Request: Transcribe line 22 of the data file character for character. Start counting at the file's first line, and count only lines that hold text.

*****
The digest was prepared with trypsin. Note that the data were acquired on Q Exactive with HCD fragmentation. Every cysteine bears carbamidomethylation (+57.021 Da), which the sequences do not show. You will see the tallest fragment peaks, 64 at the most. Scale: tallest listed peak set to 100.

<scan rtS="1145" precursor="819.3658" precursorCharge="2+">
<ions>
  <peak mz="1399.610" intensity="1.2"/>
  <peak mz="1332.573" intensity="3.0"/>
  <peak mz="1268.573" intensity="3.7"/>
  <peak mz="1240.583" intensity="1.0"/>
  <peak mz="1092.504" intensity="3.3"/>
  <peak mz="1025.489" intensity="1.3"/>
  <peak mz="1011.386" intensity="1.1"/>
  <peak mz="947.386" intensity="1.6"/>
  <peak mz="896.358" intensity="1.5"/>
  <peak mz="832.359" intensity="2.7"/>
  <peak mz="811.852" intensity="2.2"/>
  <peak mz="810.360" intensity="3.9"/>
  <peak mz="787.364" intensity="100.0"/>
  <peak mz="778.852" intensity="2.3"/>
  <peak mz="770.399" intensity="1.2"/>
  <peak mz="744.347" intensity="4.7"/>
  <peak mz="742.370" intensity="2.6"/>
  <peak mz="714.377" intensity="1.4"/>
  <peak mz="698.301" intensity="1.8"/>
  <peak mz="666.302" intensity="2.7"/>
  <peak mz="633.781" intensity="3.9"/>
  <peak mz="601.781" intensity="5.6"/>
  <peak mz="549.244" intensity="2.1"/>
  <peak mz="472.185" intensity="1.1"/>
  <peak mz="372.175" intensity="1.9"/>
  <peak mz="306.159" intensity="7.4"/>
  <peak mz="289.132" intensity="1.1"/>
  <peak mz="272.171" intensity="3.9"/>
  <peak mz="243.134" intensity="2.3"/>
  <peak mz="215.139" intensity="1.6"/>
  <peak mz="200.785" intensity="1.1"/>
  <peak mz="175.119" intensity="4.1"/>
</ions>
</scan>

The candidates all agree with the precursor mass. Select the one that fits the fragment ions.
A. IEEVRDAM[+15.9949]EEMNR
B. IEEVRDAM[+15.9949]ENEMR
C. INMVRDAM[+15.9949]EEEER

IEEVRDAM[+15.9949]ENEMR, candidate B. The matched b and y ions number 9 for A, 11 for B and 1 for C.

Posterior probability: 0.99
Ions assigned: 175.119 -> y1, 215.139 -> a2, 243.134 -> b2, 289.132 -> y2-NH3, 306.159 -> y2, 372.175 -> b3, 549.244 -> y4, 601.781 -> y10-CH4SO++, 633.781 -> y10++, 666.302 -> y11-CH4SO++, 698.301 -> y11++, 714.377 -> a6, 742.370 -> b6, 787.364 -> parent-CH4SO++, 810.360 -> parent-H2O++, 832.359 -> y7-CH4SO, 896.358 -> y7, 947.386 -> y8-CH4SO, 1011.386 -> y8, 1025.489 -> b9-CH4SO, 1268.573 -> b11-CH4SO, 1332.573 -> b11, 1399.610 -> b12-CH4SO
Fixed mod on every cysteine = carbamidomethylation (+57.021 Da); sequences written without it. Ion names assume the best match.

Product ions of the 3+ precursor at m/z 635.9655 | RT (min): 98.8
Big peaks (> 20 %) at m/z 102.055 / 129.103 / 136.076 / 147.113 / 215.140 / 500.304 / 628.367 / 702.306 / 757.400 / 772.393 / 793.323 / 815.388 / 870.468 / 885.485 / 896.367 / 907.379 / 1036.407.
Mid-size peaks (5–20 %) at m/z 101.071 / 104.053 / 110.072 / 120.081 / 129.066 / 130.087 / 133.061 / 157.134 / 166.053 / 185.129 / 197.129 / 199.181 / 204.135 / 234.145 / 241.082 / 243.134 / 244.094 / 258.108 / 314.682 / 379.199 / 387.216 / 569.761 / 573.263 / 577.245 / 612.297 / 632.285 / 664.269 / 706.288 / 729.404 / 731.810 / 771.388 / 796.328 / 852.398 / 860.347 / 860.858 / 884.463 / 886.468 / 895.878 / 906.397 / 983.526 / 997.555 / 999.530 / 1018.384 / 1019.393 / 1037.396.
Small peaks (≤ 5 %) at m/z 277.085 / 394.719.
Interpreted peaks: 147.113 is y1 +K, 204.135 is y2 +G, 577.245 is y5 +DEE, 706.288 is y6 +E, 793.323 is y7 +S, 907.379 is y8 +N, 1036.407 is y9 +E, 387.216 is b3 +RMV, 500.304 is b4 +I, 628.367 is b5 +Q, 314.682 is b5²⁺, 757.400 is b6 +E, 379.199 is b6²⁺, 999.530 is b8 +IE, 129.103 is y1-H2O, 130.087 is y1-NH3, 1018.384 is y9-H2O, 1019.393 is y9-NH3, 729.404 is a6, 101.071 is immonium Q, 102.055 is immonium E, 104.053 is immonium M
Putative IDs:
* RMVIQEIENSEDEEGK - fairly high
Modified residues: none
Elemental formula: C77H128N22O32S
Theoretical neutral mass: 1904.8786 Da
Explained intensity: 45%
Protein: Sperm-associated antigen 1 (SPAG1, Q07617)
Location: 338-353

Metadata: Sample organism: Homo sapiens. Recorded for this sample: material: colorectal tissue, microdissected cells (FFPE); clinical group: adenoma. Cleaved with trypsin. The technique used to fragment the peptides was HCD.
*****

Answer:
  <peak mz="698.301" intensity="1.8"/>